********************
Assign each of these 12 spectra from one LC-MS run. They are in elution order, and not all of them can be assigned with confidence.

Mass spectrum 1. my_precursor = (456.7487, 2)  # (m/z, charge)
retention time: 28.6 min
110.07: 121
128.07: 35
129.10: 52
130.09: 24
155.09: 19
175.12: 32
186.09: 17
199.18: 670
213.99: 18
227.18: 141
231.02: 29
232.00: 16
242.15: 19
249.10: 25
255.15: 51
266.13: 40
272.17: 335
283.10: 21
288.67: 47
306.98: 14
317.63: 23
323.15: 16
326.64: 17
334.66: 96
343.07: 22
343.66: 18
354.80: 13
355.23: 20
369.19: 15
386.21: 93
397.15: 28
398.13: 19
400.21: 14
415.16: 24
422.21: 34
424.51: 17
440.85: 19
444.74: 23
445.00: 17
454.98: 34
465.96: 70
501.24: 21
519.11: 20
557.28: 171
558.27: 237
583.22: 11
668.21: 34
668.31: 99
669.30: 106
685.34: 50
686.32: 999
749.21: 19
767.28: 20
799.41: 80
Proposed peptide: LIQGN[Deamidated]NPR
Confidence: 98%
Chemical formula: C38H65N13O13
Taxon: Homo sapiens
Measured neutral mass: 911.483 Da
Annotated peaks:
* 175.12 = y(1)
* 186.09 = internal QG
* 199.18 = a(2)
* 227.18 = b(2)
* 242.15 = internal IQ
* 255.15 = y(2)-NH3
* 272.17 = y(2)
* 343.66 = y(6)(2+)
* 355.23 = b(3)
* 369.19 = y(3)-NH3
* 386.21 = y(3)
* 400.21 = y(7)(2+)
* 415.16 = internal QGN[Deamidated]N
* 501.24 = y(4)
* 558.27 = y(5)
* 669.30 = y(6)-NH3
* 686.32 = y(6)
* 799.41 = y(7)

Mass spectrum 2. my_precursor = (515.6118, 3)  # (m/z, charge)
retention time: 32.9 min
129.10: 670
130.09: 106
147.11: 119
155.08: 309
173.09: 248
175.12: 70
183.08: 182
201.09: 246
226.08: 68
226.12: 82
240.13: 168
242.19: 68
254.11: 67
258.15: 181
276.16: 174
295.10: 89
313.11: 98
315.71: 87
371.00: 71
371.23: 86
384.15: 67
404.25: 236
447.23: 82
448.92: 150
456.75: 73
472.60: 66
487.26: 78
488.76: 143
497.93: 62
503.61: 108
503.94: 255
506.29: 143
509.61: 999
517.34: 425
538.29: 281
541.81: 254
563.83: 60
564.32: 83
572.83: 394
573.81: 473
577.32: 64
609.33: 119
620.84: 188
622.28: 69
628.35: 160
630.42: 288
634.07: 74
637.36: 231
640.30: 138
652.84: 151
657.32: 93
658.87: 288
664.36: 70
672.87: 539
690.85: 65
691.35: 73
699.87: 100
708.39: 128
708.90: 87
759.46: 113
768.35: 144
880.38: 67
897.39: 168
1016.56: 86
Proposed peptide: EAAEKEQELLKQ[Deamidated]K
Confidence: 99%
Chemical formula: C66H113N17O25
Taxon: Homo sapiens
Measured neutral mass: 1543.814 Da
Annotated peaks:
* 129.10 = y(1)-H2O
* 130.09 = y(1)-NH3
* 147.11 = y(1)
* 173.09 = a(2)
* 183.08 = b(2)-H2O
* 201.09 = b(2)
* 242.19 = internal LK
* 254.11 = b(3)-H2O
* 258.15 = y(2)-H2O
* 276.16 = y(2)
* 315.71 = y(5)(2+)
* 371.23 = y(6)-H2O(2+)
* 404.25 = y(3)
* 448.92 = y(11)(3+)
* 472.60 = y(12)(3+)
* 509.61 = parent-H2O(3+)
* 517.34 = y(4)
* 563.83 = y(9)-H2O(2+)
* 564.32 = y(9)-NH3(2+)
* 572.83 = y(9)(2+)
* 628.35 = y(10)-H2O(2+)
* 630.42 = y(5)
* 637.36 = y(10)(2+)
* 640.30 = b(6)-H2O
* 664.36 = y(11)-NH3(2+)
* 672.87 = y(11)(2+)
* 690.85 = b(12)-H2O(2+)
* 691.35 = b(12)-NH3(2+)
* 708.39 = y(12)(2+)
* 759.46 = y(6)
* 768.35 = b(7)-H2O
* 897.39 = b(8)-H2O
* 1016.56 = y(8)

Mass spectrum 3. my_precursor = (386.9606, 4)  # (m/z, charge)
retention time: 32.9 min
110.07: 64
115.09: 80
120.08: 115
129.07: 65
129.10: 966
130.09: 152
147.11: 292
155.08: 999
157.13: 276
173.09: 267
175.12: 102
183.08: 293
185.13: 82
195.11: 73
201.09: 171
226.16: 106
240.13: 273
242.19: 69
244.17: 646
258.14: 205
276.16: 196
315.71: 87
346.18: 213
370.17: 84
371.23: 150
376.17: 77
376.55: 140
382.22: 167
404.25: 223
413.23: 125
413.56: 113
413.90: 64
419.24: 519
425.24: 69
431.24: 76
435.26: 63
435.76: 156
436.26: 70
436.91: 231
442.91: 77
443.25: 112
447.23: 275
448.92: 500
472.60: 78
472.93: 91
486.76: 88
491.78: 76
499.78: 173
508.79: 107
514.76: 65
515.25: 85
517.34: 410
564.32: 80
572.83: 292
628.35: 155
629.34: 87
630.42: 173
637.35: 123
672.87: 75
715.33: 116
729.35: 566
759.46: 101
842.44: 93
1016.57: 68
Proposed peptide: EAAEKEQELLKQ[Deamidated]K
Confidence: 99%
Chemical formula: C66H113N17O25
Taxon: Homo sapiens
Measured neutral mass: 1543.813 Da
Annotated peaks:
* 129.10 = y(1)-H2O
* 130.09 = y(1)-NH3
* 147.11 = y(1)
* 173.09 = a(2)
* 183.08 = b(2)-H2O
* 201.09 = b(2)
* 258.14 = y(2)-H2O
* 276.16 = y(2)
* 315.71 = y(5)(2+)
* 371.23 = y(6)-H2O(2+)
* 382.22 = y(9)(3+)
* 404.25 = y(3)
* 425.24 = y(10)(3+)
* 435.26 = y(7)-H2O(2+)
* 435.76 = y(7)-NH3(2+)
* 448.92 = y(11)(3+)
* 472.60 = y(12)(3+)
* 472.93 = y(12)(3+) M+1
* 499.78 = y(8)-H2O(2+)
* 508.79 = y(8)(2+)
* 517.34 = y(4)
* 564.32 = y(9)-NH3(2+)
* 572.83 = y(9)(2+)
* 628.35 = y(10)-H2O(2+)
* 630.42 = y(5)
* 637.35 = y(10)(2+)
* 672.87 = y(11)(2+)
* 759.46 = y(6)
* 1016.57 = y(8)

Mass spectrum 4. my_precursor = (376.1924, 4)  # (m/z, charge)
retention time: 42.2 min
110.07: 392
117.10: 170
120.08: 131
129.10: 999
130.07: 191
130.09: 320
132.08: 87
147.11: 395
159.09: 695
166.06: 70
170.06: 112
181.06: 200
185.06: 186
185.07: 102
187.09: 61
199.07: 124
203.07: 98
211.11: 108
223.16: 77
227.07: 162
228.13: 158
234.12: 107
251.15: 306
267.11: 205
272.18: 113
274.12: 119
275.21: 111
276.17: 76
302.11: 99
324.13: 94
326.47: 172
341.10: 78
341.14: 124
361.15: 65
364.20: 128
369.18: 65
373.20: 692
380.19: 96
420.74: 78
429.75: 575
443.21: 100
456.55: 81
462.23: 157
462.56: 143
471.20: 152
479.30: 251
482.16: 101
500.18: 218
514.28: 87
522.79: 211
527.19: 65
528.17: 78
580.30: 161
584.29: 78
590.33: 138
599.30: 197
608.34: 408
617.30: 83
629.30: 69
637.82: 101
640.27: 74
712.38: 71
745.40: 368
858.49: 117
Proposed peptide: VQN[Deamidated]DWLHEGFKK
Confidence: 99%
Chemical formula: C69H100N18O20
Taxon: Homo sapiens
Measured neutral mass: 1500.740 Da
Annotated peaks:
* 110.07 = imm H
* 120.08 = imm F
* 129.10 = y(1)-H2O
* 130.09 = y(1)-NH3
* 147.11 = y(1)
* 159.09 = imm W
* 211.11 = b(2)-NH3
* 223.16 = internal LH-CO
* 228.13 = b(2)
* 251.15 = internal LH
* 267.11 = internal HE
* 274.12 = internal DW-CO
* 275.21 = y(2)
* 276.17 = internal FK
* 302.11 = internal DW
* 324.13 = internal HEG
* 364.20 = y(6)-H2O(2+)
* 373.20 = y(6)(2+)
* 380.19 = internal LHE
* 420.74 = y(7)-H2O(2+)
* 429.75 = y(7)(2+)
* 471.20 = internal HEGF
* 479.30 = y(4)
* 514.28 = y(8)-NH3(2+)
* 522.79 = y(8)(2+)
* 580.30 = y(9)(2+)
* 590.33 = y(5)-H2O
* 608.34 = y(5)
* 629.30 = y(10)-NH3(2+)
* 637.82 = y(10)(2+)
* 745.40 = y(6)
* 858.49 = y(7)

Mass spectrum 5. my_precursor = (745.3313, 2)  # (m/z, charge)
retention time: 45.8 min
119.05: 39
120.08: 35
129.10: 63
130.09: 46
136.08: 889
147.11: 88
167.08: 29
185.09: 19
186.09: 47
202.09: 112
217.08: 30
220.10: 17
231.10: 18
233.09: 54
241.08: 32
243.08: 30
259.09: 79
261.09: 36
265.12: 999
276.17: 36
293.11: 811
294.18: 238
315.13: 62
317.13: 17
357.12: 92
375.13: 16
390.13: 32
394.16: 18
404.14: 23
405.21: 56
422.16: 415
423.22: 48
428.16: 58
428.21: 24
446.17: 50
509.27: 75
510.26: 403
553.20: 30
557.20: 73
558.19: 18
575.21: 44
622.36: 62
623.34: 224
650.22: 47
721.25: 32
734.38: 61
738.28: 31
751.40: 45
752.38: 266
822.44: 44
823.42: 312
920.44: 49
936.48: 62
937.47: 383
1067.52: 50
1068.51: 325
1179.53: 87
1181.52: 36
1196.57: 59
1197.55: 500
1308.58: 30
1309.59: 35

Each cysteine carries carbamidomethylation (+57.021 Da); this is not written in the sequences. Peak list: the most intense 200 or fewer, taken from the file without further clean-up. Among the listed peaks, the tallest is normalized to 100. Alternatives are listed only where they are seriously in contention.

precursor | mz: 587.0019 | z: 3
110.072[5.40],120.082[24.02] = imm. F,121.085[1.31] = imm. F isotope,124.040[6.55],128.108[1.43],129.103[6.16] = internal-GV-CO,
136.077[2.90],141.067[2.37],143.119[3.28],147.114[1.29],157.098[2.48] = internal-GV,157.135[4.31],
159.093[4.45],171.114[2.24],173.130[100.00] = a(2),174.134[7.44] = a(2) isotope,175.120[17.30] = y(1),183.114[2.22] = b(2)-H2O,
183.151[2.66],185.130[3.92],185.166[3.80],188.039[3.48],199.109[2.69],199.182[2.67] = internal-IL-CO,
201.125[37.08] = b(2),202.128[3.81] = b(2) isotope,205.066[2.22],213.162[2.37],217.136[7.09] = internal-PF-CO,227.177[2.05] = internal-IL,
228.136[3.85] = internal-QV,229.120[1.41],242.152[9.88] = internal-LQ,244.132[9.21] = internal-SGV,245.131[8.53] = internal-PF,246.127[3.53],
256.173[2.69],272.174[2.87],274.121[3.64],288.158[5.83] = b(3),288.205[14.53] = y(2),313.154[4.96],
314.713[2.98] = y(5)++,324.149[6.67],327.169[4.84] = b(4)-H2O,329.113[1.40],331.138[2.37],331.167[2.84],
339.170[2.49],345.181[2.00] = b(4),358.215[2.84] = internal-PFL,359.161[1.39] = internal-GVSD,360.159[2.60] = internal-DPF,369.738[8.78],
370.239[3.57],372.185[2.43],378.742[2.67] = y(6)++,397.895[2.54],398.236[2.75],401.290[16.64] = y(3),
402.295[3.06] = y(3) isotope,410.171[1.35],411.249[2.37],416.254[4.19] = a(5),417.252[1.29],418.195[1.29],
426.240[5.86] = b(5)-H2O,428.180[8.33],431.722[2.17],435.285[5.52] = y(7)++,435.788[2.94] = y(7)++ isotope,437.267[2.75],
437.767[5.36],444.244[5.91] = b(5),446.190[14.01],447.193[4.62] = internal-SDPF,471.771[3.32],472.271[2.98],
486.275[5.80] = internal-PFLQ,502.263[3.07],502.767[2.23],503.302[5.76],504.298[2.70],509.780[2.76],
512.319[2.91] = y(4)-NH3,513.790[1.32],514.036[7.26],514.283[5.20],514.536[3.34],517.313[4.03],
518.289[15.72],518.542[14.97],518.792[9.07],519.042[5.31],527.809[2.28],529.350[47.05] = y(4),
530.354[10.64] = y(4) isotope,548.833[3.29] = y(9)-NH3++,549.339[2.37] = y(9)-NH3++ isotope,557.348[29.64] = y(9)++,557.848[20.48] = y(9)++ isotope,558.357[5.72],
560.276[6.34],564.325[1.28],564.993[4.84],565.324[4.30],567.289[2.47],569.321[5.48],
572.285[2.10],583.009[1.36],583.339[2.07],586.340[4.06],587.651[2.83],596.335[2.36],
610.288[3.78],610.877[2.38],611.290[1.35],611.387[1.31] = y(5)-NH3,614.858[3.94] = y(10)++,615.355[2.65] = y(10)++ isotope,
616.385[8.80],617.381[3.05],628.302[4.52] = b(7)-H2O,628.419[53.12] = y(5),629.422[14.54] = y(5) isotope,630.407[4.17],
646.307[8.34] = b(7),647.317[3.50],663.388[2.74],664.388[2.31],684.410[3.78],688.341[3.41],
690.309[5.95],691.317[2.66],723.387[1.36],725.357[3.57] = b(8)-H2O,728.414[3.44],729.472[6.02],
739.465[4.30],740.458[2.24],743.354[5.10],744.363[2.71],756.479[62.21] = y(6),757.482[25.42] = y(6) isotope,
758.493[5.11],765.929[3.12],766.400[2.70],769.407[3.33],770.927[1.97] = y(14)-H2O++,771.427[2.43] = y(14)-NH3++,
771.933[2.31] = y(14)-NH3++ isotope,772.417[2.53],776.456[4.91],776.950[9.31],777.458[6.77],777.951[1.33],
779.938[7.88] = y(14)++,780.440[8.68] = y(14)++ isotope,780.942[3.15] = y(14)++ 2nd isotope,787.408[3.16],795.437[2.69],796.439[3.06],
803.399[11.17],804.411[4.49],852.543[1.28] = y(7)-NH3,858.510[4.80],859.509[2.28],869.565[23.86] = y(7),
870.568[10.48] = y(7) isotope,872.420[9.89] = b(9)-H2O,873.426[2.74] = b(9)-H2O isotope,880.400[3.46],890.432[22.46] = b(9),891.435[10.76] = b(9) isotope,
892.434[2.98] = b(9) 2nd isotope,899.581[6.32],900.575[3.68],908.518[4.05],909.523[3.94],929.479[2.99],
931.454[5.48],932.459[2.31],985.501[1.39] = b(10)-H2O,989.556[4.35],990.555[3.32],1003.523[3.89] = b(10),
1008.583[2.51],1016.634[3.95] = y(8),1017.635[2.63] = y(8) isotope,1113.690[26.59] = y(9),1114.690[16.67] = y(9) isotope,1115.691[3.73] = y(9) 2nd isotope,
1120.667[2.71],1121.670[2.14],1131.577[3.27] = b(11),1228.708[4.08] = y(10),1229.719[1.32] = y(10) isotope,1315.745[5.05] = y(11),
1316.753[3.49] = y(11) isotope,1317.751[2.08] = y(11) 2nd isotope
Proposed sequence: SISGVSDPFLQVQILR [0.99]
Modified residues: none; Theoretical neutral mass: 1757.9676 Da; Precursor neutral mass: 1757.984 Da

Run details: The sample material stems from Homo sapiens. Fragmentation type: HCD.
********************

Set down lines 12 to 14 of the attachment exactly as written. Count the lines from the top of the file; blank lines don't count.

213.99: 18
227.18: 141
231.02: 29